Wednesday, November 28, 2012

Scrutinizing the Brooklyn Bridge through Nikon Glass

For me, the point of this photo tour was to learn more about how my Nikon can take photographs in low-light. I have a pretty good sense of what buttons and dials to mess with for sunlit and bright interior shots, but those low-light experiences, both interior and exterior, have evaded me so far. That the tour took place in Brooklyn and Lower Manhattan, some geography I've been wanting to explore, was a bonus.

That's Dave checking out a student's gear.
The deal-maker was that the tour was offered by a friend who I know is a really good photographer and teacher. Dave Simchock has an interesting story. He's originally from the Central New Jersey area, worked as an engineer in New York City and London, and then put that career aside to explore a life filled with travel and photography. In a relatively short period of time he grew a thriving career as a photographer and teacher in the Central New Jersey area. Unfortunately for me, he moved to Asheville, North Carolina, a couple of years ago. Fortunately for me, he offers photo tours in the Northeast a couple times a year, and, I overheard him this weekend talking about plans to move some of his courses online! Check out Dave's breathtaking photographs at his website,

Now, back to Brooklyn. We started in the morning and took advantage of the morning light on the Brooklyn Bridge and the skyscrapers of Lower Manhattan. Dave gave us some tips on shooting the bridge and skyscrapers, and some ideas for creating collections of photos based on colors, shapes, and themes. There was a lot to think about. I was thrilled to finally be on the Brooklyn Bridge, partly because of the David McCullough book

and partly because the designers of the bridge, the Roeblings, were from Trenton, New Jersey. This bridge was the longest suspension bridge in the world when it was completed in 1883. It is a fascinating story, so if you're at all interested get your hands on David McCullough's The Great Bridge.   

It's easy to get some cool photos from the bridge in daylight: the famous bridge towers, the cables, the skyscrapers, the ships in the water, the other bridges, and the people on the bridge.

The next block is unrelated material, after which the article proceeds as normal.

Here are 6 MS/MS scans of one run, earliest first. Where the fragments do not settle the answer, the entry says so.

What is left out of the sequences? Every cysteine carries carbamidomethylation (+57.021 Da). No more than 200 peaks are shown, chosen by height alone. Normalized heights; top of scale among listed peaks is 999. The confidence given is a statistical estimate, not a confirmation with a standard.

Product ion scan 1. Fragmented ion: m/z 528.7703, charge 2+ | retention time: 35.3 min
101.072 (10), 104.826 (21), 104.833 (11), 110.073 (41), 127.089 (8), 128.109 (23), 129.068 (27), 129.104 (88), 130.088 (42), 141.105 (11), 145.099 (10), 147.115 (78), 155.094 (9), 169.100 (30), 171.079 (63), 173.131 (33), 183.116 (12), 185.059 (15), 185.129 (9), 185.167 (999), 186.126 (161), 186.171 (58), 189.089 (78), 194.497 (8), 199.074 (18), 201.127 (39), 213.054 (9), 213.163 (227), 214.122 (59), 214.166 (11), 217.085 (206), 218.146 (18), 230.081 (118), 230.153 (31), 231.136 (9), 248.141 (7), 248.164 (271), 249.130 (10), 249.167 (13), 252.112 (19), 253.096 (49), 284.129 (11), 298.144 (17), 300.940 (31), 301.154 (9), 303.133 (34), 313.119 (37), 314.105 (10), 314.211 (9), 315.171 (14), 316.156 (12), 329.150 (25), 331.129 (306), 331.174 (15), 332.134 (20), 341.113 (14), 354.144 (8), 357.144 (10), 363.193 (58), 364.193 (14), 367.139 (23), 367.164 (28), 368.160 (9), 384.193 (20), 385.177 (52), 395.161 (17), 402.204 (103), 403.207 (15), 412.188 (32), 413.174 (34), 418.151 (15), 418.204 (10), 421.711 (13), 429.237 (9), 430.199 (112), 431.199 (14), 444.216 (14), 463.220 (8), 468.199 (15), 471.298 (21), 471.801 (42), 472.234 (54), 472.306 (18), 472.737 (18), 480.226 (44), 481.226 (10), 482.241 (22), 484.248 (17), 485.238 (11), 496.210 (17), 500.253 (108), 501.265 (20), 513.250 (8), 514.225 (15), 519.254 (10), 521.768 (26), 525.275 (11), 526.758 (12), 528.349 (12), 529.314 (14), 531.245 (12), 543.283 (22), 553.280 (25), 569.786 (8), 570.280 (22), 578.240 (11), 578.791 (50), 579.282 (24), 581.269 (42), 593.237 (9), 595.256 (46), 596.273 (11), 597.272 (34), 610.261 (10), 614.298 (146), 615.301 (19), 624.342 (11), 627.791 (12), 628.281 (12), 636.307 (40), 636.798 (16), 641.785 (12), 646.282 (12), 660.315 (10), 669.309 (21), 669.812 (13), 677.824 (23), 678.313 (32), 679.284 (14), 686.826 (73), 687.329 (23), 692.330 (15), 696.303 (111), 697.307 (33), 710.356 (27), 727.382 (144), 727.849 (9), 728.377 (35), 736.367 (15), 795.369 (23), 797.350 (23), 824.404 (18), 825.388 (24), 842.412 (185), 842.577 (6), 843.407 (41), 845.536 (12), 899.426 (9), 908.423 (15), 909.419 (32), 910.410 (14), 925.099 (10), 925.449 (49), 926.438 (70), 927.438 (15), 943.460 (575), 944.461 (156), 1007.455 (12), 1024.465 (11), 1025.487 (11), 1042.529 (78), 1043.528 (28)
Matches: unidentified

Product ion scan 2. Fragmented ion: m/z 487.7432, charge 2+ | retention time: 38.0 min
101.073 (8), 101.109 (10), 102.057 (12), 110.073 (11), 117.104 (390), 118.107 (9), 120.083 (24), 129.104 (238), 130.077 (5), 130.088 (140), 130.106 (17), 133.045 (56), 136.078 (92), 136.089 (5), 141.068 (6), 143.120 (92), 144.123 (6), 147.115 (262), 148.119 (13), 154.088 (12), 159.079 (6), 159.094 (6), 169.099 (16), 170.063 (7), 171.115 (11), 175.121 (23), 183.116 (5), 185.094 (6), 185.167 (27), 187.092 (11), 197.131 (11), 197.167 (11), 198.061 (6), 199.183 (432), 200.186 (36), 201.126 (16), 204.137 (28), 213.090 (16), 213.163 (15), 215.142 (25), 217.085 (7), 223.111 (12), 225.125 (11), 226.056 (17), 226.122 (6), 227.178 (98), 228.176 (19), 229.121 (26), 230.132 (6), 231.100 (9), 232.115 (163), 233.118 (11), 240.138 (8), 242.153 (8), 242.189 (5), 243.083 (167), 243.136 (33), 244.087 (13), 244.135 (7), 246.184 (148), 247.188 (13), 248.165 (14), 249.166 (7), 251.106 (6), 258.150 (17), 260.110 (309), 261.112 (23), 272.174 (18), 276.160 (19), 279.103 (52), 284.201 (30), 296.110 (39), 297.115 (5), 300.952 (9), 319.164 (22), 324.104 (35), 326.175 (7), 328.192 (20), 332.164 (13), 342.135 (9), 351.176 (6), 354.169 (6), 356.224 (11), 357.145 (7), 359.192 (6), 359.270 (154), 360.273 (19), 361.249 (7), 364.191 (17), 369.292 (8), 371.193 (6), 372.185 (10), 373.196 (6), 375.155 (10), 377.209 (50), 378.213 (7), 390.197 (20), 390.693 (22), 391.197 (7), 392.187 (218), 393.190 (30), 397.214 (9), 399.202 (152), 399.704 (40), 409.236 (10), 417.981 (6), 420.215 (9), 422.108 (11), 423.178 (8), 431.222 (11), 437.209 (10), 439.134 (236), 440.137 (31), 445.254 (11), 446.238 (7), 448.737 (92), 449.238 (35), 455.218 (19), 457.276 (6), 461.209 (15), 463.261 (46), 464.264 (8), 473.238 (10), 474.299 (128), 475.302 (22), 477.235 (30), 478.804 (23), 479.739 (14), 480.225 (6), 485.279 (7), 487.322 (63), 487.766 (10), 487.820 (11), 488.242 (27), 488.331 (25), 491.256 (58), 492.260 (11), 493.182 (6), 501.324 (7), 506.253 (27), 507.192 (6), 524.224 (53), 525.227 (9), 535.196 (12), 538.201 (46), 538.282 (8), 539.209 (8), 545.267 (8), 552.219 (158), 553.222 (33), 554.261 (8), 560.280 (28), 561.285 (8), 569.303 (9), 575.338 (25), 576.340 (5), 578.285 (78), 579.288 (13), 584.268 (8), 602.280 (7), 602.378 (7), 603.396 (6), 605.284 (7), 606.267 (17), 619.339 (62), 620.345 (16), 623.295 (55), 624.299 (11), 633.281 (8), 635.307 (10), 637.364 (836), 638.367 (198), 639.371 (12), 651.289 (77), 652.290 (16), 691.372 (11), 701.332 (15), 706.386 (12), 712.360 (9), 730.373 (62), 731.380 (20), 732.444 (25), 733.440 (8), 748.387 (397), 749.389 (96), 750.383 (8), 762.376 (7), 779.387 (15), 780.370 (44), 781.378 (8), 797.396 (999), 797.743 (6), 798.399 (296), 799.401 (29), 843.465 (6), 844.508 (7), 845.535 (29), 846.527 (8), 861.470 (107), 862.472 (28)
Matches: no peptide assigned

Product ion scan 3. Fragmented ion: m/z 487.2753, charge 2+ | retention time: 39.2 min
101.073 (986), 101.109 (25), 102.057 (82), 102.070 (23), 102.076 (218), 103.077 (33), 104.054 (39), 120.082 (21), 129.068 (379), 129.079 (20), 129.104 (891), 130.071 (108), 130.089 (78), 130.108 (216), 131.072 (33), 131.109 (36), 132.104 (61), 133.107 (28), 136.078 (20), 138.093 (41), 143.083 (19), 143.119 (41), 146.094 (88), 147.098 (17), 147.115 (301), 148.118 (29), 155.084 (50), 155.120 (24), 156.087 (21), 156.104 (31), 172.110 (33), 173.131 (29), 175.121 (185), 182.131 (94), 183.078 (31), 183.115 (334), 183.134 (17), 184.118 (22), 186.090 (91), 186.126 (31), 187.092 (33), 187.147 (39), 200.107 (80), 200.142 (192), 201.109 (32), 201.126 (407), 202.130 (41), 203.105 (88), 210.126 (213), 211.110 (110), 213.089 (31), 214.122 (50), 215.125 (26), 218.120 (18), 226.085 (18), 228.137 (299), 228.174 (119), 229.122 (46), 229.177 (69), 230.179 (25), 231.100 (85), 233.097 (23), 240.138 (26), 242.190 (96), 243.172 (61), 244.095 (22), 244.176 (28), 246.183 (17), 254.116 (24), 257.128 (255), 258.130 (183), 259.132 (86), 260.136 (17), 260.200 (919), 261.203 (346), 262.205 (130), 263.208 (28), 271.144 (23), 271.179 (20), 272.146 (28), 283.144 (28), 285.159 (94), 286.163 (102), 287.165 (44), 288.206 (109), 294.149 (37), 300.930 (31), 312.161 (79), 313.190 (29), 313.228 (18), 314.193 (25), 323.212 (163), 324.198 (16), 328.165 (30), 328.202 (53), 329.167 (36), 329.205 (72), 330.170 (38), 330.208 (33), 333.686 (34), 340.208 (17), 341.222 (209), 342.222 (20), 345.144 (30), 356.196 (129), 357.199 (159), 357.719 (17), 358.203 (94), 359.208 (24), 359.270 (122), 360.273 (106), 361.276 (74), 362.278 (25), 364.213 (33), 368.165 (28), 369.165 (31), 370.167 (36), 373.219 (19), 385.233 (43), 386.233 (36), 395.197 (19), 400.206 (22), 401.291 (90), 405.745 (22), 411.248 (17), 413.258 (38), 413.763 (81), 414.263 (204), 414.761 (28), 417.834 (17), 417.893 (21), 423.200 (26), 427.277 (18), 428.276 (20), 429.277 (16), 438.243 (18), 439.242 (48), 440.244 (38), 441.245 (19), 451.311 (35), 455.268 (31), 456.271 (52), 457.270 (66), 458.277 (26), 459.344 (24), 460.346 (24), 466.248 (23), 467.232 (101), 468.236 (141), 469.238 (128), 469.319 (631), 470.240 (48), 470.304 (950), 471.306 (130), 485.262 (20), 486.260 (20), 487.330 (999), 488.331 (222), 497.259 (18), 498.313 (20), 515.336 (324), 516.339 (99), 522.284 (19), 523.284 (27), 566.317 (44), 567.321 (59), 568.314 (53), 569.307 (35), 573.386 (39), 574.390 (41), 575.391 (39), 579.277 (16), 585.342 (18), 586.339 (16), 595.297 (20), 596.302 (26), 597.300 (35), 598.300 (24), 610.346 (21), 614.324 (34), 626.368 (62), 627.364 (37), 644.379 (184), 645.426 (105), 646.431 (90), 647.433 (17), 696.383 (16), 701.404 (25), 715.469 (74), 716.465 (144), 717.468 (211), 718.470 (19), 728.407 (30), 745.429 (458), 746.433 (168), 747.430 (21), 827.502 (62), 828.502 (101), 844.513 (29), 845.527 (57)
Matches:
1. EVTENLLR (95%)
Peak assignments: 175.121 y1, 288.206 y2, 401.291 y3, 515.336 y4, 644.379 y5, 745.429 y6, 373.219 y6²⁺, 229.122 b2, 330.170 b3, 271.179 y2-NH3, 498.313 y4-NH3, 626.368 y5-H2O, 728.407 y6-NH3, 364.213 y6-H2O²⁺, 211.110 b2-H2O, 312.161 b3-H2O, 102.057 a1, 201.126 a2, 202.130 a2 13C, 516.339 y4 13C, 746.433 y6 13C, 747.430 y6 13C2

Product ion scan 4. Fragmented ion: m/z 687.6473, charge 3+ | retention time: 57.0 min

People watching on the Bridge
After some shooting in Lower Manhattan including a lesson in low-light interiors in a church, Dave brought us back to the Brooklyn side to pick up our tripods and head to Brooklyn Bridge Park for the highlight of the tour. This is what I was waiting for: the twilight Brooklyn Bridge shoot. Dave worked with each of us, but most importantly showed ME exactly which dials and buttons to manipulate on the Nikon to get the best shots of the Brooklyn and Manhattan bridges. (ISO up to about 800, set the timer to two seconds, VR off, NR on, and TRIPOD) I'm thrilled with my photographs, and yes, I wrote down all those settings!  
Check these out (I took them!):
The Brooklyn Bridge at night
The Manhattan Bridge at twilight
 I even put together some shots from the day in a little movie:


WolfieWolfgang (Colin Bell) said...

Interesting Margaret, I'm always meaning to actually learn my camera rather than just chancing it. I think you did some great things in Brooklyn.

Margaret said...

Thanks, Wolfie!

David Simchock said...

Great write-up, Margie. Glad to hear that you enjoyed the day so much, and that you got a lot out of it. I'll certainly keep you posted of what's going on with Vagabond Vistas. If any of your friends and blog followers are interested in getting on my mailing list, they can sign up here:

(Thanks for allowing me to shamelessly self-promote myself on your blog!)

Margaret said...

Well, thanks back at ya, Dave, for Tweeting the blog! I did have a great time and learned (and retained lots). I focused just on the Bridge here but there was so much more!